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Fostoria's Past: A Century of history in the making
By Gene Kinn
Staff writer (The Review Times)


On Dec. 14, 1950, Visintine Inc. of Columbus was awarded the contract for construction of the three-part Fostoria grade elimination project.

The company bid $2,575,000, which was $2,000 under the estimate given by the Ohio Department of Highways and $124,990 under the bid submitted by the same company in October.



Four men were killed instantly on Feb. 8, 1951 and a fifth man died in Fostoria City Hospital from injuries received when an unexplained explosion wrecked the metal hardening building at the Atlas Crankshaft Inc. at Union and Sycamore streets.

Killed were Eugene Newell, 24, and Charles Huffman, 47, both of Fostoria; Howard Shreve, 41, Amsden; and Floyd Ream, 37, Wayne.

Virgil Basinger, 33, Mt. Cory, a representative of the Cincinnati company that built the heat treatment equipment, died later of burns and injuries received in the explosion. Two other men were injured, but not seriously.



A private enterprise housing project, calling for the construction of 125 new dwellings in Fostoria, was announced on May 27, 1952 by Herbert Brauchla, builder of National Homes.

The new project was to be called "Circle Park" and would be located on a 27-acre plat of land, known to many Fostorians as the old J. E. Whiteman farm on the east side of Buckley Street.

Mr. Brauchla purchased the tract from the Cassidy brothers, Casper, Carl and Clarence.



Fostoria's multi-million-dollar railroad grade crossing elimination project was officially opened to traffic on Sept. 13, 1953, part of a Fostoria Jubilee Week celebration attended by 25,000 people.

Governor Frank J. Lausche presided at the dedication and was the principal speaker for a program in Foster park following the ribbon-cutting ceremony.

One of the largest and finest parades ever staged in Fostoria moved west on Lytle Street, from Columbus Avenue, to the Mid-Block underpass, north to South Street, West to Countyline, north to Fremont Street, east to Perry and Main streets to the park.

Governor Lausche, who was given credit for approving the project, said, "Any community the size of Fostoria that has the foresight and courage to burden itself with a $700,000 debt to eliminate dangerous conditions and pave the way for tremendous progress in the future, must be given all the credit."



The big event in 1954 was the Fostoria centennial observance July11-17.

A huge pageant called, "Fostoria Centurama" was performed nightly July 12-17 at Memorial Stadium. It was produced by the home-town firm, the John B. Rogers Company.

The centennial, marking the fusion of Rome and Risdon to create the city of Fostoria, also was marked by a week-long carnival in the downtown area and by many other special events.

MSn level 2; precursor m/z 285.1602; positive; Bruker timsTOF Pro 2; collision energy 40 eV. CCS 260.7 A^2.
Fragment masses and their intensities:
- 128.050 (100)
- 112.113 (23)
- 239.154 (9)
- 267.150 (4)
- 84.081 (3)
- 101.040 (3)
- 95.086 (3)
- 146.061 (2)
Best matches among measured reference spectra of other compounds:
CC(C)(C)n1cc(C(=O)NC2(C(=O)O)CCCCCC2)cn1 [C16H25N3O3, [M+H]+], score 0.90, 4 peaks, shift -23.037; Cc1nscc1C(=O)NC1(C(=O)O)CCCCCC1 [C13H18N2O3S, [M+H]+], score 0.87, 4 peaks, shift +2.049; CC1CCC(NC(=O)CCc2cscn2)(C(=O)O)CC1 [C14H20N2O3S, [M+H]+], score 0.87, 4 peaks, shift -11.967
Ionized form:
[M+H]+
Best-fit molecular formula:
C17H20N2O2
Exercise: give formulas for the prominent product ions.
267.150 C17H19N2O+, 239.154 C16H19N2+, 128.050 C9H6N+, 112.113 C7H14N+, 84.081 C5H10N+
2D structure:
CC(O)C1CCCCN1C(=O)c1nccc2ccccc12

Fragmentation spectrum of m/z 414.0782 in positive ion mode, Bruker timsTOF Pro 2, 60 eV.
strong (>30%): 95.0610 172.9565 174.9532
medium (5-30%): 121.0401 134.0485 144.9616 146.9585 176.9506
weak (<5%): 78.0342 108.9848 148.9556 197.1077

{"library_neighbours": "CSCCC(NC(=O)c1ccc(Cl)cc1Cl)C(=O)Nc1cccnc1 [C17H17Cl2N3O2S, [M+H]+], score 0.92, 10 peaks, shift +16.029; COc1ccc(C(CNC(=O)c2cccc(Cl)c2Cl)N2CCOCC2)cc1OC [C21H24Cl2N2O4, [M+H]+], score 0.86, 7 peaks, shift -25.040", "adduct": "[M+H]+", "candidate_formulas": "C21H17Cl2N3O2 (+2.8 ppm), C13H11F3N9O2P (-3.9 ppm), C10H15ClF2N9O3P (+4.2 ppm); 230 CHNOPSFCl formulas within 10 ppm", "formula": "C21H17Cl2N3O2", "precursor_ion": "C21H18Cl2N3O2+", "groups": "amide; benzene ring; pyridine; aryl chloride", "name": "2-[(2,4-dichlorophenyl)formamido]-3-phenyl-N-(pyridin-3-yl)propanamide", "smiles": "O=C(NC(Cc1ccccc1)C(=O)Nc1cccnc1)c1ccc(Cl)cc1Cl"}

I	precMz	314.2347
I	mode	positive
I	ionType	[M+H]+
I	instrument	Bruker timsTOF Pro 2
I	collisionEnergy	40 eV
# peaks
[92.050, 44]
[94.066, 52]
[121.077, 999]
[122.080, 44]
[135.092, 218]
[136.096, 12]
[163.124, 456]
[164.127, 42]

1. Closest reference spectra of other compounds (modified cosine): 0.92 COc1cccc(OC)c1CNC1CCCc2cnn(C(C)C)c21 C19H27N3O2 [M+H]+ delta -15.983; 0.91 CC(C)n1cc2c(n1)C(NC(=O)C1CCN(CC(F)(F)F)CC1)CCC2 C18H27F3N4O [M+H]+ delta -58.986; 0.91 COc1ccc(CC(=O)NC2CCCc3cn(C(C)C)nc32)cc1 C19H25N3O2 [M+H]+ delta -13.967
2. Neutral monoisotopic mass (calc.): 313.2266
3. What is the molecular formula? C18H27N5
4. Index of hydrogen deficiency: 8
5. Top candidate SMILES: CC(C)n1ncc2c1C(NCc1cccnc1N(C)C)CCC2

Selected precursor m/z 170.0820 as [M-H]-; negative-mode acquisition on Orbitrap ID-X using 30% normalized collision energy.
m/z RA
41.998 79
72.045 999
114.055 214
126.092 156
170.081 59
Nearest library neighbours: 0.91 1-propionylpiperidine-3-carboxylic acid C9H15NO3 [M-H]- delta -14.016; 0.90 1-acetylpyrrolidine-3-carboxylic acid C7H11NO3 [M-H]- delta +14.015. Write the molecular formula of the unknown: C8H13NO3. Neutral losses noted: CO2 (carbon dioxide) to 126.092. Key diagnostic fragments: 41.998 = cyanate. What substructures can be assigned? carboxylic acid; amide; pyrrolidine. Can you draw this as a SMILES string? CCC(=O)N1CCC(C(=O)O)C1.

Announcement was made on July 26, 1955 that a new manufacturing firm, to be known as the Roppe Rubber Company, would be moving into the building at 1500 N. Union Street, formerly occupied by Sears Coldspot Unit Shop.

Thony Roppe of Wapakoneta, who formerly operated a similar industry in that city, would serve as general manager of the new local firm.

Roppe said the plant would be a small operation at the beginning, employing 25 to 30 persons, but it was anticipated that it would be able to expand in the future.


1956- (More on Fostoria)

Fostoria industries, business firms and several thousand individual citizens, as well as hundreds of persons working in Fostoria, but living elsewhere, began paying one percent of their earnings to the city of Fostoria on July 1, 1956 as the result of city income tax legislation enacted by city council on May 15 of that year.

Council's seven voting members unanimously suspended the rules and passed the tax legislation as an emergency measure, thus eliminating any possibility of electors circulating a petition to bring the issue to a referendum vote.

The new tax was expected to bring the city an estimated $500,000 per year.



The constitution and by-laws of the United Community Fund of Fostoria, Inc. was adopted at a public meeting on May 13, 1957 in the Lowell Junior High School auditorium. At that meeting, 15 members were elected to the UCF board of trustees.

Duane E. Richardson, who had led the fight to organize such an umbrella fund-raising agency here, was named as the first president.



A very lively local political debate hit a climax on June 16, 1959 when voters, in a special election, rejected the city charter-city manager plan of government by a 2 to 1 margin.

The official tally showed 2,285 voters opposed to a change in the mayor-council form and 1,226 in favor of the charter-manager proposal.

Richard H. Carter, who led the drive to promote the charter plan, said the election results surprised him in his decisiveness. Obviously, we couldn't convince the people that the way we thought about city government was right.

During the course of the campaign to make Fostoria a charter city, City Councilman Richard Switzer suggested forming a new county, with Fostoria as the county seat.

A new "Foster County" was then designed by City Solicitor Fred Echelbarger to include only whole townships and included parts od Seneca, Hancock, Wood and Sandusky Counties.

Former Fostoria Mayor Hal Stout, then living in Florida, suggested that rather than slicing out a small new county, it might be wiser to combine several of the existing counties into one giant political subdivision.

Stout would have combined Seneca, Hancock, Wood and Sandusky.

Actually, a similar proposal was suggested on Aug. 18, 1920 at a meeting of the local Chamber of Commerce.

Information courtesy of William Cline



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